But it wasn’t until my senior year of high school when I felt like I truly got a glimpse of the potential filmmaking could have: thanks to independent and international cinema, I realized that filmmaking could go much deeper and even speak to our emotions and shared human experience. Growing up, I always thought movies were to simply entertain audiences with big spectacles and explosions, but it wasn’t until watching films like “Fruitvale Station” (2013, dir. Ryan Coogler) and “Short Term 12” (2013, dir. Destin Daniel Cretton) when I experienced something truly life-changing. For the first time, I experienced how a film could have the power to empathize with others, can bring a deeper perspective of the world we live in, and can offer a language and space to process complex thoughts and emotions that are often difficult to express merely through words. In other words, the films I was drawn to helped me feel less alone and gifted me with tools to live through difficult times in my life.

So, by the time I graduated high school, I decided to follow this new passion of filmmaking by applying to film school. After three years of community college and one rejection, I eventually transferred to USC film school where I had the opportunity to make student films, meet filmmakers from many different walks of life, and got to soak in everything I could that would help me be a better filmmaker and storyteller. Having now just graduated college, I am excited for what the future has in store as I hope to continue learning more about the reach and impact film can have.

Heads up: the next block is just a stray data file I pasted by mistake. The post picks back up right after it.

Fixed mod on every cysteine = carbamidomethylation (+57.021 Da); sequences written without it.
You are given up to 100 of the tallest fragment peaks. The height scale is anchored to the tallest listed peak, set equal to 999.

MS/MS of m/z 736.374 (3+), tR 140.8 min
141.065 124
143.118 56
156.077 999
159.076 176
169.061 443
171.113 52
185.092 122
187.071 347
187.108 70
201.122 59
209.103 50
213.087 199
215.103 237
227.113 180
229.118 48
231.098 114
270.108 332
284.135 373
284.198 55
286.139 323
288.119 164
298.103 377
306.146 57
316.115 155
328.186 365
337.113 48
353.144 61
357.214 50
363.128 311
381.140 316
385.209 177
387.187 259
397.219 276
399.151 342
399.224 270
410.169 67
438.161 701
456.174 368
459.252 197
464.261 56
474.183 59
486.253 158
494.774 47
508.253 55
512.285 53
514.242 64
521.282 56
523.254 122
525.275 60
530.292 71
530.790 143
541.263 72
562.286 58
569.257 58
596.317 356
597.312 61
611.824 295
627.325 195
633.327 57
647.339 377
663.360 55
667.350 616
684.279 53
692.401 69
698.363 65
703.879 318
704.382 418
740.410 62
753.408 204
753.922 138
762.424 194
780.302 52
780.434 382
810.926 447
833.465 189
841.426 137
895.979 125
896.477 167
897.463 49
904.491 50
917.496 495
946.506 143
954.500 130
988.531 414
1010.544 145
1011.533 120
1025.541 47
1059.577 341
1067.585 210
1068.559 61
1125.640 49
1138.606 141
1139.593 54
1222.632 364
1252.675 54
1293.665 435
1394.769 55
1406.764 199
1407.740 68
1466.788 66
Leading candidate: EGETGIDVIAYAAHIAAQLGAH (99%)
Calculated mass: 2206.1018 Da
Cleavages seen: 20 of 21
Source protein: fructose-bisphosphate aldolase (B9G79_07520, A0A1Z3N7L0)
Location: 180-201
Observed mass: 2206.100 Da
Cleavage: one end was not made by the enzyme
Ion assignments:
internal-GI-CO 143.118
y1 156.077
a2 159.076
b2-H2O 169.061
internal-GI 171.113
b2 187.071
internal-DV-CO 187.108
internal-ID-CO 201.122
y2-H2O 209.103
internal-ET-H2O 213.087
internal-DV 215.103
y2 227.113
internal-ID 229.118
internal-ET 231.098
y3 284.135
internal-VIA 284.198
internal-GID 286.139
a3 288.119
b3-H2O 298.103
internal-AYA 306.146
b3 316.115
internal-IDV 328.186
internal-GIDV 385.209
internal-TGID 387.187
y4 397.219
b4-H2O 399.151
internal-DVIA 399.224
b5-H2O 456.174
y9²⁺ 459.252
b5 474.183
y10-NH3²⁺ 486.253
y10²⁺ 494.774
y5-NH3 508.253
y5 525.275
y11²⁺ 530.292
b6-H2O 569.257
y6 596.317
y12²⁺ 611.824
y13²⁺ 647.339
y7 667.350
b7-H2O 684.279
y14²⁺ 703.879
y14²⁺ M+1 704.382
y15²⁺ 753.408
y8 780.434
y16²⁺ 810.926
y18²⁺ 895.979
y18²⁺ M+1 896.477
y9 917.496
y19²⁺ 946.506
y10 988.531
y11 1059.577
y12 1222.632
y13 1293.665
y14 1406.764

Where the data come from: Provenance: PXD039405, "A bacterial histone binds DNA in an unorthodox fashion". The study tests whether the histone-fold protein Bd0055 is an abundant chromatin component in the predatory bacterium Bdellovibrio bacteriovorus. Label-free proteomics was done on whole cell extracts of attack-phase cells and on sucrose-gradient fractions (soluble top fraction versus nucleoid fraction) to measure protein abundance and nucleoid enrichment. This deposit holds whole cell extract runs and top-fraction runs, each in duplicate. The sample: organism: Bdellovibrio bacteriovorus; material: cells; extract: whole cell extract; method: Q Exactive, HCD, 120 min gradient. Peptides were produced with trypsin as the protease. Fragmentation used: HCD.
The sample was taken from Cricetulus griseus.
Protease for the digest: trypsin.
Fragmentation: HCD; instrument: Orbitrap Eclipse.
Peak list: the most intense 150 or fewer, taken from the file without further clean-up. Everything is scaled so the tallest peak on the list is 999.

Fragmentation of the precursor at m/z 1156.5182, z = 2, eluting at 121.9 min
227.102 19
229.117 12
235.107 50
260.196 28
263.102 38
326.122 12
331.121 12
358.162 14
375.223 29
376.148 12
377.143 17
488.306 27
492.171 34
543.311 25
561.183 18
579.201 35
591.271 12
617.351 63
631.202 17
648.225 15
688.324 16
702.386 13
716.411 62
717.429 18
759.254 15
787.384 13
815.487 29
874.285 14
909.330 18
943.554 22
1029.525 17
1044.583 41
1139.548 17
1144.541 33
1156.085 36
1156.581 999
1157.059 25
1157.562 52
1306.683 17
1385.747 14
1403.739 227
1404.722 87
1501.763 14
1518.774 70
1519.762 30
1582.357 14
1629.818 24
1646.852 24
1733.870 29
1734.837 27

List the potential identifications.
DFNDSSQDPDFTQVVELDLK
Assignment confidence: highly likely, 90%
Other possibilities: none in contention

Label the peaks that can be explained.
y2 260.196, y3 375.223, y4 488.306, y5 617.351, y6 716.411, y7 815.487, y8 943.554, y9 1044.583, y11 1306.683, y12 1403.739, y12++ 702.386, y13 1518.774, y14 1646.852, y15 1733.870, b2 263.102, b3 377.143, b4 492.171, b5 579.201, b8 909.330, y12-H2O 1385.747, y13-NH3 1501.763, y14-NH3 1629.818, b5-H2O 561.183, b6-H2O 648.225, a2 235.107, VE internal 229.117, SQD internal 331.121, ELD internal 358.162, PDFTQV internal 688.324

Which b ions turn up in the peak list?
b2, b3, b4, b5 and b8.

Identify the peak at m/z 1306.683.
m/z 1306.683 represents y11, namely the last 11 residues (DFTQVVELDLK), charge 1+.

Has it been a smooth road?
Coming from making skate videos where I wasn’t required to think much about storytelling, to transitioning into making narrative short films, I suddenly realized I needed to find and express my own voice somehow. Growing up as a quiet and shy introvert, I was afraid to reveal much of myself as I easily fell into the insecurity that I was not someone worthy to share my voice and that no one really would care nor be interested in what I had to say. These insecurities became even more tangible during my time at film school feeling like it was my turn to step up to the mic, yet I was unsure if I felt like I had anything really valuable to say.